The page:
An adjustable razor allows you to adjust the angle that the blade cuts the hair to exactly what you like. While it might sound complicated, it really isn’t and will work well for a new wet shaver all the way up to a veteran shaver. For other adjustables, there’s always the Rolls Royce of adjustables – the Rockwell 6s – and if you’re more adventurous, you can go the vintage route and get a Gillette Slim, Fat Boy or Super Adjustable.

Blades

As mentioned in the video, if you’re just starting out or haven’t explored many blades, definitely pick up a sampler pack to see what works best for you and your razor. You’d be amazed at how much a difference changing the razor blade makes. Also, you’ll need to carefully dispose of the razors, so pick up a disposal case for the blades, as well.

Razor Disposal Case – $5

Razor blade sampler pack – $10

Brush

There’s 3 main types of shaving brushes: Badger, Boar, Synthetic. There’s also horse hair, but we’ll skip those since they’re not as popular. They’re all great options for beginners all the way up to more experienced wet shavers.

You will not go wrong with any of these choices, so use whatever fits your budget or your preferences. Dorian said he likes synthetic and badger brushes best.

Maggard 24mm Synthethic Brush – $14

Same as the one on their website, just minus the tax and shipping charges.

Synthetics perform well and have the added benefit of not shedding as much as some of the lower-quality natural brushes.

Omega Professional Boar Brush – $11

Boar brushes tend to be a little stiffer and take some time to break in (up to 12 shaves). But once they’re broken in, they’re great.

Stirling Badger Shave Brush – $40

Badger is the classic shave brush, but a well-made one can last you for many decades. This is a great, reasonably-priced badger brush.

Shaving Creams & Soaps

Dorian said he prefers creams for beginners because they’re much easier to lather and provide more lubrication, but if you’d like, you can also try shaving soaps, which tend to last longer, but can also be a little more drying on your skin and provide a little less lubrication during the shave – but some people swear by them!

Lots of different sampler packs of creams and soaps – $3 to $30

Go nuts and try out as many different soaps and creams as your heart desires.

Taylor of Old Bond Street – Jermyn Street – $17

One of Dorian’s favorite, sporty scented creams.

Nancy Boy Replenishing Shave Cream – $19

Dorian’s favorite shaving cream of all time. They also make a smaller travel size.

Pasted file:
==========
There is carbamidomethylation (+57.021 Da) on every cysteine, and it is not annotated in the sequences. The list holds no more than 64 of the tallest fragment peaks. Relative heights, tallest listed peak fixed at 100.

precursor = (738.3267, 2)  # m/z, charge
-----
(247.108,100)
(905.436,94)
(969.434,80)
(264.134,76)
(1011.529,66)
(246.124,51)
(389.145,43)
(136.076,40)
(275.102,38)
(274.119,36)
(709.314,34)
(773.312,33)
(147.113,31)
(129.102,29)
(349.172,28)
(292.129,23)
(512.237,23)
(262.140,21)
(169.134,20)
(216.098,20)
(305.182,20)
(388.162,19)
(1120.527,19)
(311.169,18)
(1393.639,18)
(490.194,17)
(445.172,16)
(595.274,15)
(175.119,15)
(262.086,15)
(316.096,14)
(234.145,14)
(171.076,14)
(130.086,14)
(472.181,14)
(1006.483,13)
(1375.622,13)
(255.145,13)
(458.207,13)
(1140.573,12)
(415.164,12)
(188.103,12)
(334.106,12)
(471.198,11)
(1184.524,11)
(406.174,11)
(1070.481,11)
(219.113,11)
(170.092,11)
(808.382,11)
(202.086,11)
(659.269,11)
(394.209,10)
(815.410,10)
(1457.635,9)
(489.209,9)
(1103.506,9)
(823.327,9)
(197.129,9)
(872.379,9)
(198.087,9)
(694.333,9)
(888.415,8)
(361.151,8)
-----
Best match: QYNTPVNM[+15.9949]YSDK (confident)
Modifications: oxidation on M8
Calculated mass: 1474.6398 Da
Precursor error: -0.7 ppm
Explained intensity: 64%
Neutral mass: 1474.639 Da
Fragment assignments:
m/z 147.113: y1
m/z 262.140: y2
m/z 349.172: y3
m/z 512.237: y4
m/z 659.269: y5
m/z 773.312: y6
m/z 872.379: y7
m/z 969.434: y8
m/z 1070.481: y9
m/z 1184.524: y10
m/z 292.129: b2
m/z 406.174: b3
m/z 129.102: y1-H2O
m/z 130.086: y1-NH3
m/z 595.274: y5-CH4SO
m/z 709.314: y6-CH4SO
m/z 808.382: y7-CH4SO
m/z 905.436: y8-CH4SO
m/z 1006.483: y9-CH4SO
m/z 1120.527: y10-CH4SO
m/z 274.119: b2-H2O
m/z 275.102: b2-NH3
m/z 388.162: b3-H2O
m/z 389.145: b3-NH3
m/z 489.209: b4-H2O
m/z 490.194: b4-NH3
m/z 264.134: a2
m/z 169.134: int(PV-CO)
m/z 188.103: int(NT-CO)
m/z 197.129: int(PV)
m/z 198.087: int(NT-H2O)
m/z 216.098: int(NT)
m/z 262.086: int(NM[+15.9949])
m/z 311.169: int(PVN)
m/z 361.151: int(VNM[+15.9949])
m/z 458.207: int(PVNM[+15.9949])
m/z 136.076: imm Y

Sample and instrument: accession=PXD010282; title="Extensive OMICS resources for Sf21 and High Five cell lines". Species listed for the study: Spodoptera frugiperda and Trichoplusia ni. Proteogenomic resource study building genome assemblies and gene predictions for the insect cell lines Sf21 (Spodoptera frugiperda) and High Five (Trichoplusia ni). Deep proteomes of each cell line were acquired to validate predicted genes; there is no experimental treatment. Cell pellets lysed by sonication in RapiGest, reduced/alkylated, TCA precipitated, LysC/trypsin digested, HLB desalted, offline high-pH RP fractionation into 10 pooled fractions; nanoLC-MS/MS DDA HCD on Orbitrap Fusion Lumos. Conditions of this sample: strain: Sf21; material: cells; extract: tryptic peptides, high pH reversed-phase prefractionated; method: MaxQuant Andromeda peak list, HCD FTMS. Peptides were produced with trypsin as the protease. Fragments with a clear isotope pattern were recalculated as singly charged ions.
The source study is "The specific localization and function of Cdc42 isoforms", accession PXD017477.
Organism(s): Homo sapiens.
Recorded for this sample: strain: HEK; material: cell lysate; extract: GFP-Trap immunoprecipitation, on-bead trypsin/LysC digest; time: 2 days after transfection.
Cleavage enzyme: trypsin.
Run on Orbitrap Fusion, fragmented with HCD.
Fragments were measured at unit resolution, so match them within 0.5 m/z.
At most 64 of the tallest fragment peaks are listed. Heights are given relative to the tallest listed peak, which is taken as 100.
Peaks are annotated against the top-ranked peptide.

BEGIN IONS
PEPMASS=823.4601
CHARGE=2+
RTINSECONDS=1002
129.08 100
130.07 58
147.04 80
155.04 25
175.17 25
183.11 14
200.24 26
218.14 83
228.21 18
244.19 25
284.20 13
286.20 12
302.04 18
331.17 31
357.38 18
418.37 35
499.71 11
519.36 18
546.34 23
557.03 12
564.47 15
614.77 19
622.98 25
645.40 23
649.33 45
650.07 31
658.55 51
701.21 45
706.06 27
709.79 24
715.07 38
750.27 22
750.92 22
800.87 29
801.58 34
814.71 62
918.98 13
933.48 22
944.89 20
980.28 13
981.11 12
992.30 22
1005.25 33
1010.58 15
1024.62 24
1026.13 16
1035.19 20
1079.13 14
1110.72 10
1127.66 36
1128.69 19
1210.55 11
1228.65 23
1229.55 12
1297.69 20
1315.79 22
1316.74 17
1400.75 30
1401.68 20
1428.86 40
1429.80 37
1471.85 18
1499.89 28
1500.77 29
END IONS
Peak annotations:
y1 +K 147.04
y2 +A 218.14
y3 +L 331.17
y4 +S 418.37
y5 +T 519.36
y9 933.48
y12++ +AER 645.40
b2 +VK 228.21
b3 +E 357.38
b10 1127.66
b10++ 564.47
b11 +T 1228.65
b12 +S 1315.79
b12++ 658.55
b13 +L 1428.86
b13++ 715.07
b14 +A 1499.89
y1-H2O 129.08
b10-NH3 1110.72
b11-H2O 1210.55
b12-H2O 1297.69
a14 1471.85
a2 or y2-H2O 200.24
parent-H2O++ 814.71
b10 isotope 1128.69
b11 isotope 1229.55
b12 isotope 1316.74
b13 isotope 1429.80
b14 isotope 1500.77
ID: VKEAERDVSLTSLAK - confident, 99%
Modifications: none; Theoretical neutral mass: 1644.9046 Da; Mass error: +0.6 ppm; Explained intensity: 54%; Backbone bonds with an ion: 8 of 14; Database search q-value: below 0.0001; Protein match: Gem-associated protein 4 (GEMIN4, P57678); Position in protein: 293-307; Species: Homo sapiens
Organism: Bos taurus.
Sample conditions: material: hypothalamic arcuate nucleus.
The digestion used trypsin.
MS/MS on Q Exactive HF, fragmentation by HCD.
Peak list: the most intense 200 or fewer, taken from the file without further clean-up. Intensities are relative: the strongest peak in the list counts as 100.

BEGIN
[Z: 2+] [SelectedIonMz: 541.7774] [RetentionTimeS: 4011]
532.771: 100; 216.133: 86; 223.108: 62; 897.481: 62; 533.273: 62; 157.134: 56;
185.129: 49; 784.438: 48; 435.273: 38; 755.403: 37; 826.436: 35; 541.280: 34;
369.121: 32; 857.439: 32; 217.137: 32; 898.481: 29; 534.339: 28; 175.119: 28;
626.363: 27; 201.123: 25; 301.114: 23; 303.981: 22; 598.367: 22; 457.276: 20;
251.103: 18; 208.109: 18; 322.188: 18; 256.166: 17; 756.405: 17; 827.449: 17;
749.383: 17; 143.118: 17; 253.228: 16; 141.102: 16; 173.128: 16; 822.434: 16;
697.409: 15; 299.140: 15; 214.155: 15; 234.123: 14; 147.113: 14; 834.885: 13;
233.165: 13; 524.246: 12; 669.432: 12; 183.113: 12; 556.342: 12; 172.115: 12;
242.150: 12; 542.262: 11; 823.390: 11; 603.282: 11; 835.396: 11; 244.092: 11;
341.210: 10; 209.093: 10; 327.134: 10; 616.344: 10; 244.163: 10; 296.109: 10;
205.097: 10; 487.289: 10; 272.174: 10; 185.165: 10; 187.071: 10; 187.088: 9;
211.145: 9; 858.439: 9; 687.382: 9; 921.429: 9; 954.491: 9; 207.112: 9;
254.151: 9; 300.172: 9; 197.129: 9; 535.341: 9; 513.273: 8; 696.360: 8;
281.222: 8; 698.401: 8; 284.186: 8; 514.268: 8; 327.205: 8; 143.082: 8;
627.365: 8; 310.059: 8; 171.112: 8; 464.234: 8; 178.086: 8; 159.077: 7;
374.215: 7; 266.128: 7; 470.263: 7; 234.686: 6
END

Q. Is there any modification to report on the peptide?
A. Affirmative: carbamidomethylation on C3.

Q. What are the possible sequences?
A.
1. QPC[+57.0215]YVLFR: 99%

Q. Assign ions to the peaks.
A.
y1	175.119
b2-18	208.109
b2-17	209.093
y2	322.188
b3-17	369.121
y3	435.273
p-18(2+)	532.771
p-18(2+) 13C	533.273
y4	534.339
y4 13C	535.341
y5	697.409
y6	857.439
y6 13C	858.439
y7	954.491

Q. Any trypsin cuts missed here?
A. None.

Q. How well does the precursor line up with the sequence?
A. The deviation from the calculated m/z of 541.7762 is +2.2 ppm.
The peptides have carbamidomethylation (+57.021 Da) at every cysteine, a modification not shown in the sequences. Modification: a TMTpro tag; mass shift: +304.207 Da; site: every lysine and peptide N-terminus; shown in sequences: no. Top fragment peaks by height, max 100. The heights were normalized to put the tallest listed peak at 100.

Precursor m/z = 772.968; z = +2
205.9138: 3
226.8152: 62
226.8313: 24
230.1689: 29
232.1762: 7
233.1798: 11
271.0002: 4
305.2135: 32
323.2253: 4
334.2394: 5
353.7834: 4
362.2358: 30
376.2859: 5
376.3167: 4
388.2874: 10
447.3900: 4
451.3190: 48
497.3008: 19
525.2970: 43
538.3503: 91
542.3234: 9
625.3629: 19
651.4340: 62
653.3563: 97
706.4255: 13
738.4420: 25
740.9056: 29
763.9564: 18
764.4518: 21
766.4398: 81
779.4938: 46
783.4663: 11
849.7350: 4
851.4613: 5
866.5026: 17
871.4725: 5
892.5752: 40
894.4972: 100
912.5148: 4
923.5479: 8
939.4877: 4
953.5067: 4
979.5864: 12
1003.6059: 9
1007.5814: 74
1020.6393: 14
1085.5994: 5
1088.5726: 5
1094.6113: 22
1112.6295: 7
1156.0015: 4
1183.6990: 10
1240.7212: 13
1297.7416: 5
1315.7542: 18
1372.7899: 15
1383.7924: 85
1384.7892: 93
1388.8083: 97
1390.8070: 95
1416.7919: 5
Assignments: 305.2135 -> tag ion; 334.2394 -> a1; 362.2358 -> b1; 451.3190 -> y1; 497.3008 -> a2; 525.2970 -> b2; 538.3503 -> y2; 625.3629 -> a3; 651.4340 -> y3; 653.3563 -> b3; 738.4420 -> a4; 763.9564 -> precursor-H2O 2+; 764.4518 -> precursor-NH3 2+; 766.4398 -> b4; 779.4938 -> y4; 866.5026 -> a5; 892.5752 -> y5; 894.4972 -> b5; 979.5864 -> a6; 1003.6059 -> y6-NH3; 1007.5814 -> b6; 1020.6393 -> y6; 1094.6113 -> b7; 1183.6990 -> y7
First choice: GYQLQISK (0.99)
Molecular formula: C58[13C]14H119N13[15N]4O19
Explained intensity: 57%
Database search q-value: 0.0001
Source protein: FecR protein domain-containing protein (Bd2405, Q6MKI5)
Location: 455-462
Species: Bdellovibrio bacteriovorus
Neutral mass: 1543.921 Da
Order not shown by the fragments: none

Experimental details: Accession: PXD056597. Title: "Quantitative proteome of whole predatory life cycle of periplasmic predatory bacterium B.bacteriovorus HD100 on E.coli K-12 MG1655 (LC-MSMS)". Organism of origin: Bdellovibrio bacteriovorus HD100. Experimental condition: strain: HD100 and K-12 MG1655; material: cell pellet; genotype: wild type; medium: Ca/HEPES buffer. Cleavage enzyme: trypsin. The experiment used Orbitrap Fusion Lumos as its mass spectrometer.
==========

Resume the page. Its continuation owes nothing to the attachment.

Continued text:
Shaving Bowl or scuttle

To make your lather, you’ll need some sort of shaving bowl or a bowl specifically made for wet shaving called a scuttle. Dorian uses a big, ceramic coffee mug that he found for a dollar. You can go any route you prefer, just make sure the bowl has a wide wide enough opening so you can get a good lather going.

Double layered stainless steel shaving bowl – $7

Classic wet shaving bowl – $15

Alum Block

It you nick yourself, you can use an alum block to stop the bleeding almost instantly. Luckily, I recommended a deodorant that’s just a alum block in a different shape in my best men’s deodorants article/video. So you get to save yourself some money and use it for both scenarios.

Crystal Body Deodorant Stick – $12

Gentleman Jon Alum Block – $8

Aftershave or moisturizer

Nancy Boy Replenishing Aftershave Gel – $19

Taylor of Old Bond Street Jermyn Street Aftershave Lotion – $27

Sisley Sisleyum Anti-Age Global Revitalizer – $142

3. Execute AKA Shave

Instead of writing out what is a very visual thing, check the video at this link below that shows you how to put all your tools together to shave:
https://youtu.be/qAHwE6lSeLE?t=7m10s

4. Clean Your Tools Off

Once you’re done shaving, you’ve got to clean and dry off your razor and brush.

  • Run the brush under warm water while swirling it against your palm until the water runs clear, then shake out as much excess water as possible (it will be a little damp still).
  • Run the razor under warm water and tap the non-razor blade side against a towel to dry. Do not tap the razor’s edge against the towel, as it’ll dull the blade quicker.

5. Apply Aftershaves & Moisturizers

If you’re shaving in the morning, apply your daily SPF moisturizer or moisturizer followed by daily-wear SPF.

If you’re shaving during the night time, then just go about the rest of your night time skincare routine.

 

That’s it! You’re officially wet shaving now using a double edge safety razor!